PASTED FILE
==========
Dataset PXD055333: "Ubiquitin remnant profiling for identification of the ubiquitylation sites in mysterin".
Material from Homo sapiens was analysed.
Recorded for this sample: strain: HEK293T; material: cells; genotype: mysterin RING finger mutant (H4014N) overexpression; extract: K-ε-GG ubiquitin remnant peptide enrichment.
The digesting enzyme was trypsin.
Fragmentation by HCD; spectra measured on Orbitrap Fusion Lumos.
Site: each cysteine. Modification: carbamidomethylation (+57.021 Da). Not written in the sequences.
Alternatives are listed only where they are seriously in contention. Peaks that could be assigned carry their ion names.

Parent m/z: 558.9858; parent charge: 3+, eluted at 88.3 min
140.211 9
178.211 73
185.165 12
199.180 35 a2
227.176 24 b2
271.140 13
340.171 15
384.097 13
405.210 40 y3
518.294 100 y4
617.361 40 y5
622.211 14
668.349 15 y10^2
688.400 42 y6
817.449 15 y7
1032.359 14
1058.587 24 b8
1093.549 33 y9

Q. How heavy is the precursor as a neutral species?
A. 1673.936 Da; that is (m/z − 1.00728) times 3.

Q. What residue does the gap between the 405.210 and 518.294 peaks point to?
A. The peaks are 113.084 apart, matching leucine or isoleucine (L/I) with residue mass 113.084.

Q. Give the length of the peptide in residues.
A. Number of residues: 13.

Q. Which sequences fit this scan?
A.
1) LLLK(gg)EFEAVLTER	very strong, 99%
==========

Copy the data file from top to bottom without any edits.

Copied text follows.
Dataset PXD055333: "Ubiquitin remnant profiling for identification of the ubiquitylation sites in mysterin".
Material from Homo sapiens was analysed.
Recorded for this sample: strain: HEK293T; material: cells; genotype: mysterin RING finger mutant (H4014N) overexpression; extract: K-ε-GG ubiquitin remnant peptide enrichment.
The digesting enzyme was trypsin.
Fragmentation by HCD; spectra measured on Orbitrap Fusion Lumos.
Site: each cysteine. Modification: carbamidomethylation (+57.021 Da). Not written in the sequences.
Alternatives are listed only where they are seriously in contention. Peaks that could be assigned carry their ion names.

Parent m/z: 558.9858; parent charge: 3+, eluted at 88.3 min
140.211 9
178.211 73
185.165 12
199.180 35 a2
227.176 24 b2
271.140 13
340.171 15
384.097 13
405.210 40 y3
518.294 100 y4
617.361 40 y5
622.211 14
668.349 15 y10^2
688.400 42 y6
817.449 15 y7
1032.359 14
1058.587 24 b8
1093.549 33 y9

Q. How heavy is the precursor as a neutral species?
A. 1673.936 Da; that is (m/z − 1.00728) times 3.

Q. What residue does the gap between the 405.210 and 518.294 peaks point to?
A. The peaks are 113.084 apart, matching leucine or isoleucine (L/I) with residue mass 113.084.

Q. Give the length of the peptide in residues.
A. Number of residues: 13.

Q. Which sequences fit this scan?
A.
1) LLLK(gg)EFEAVLTER	very strong, 99%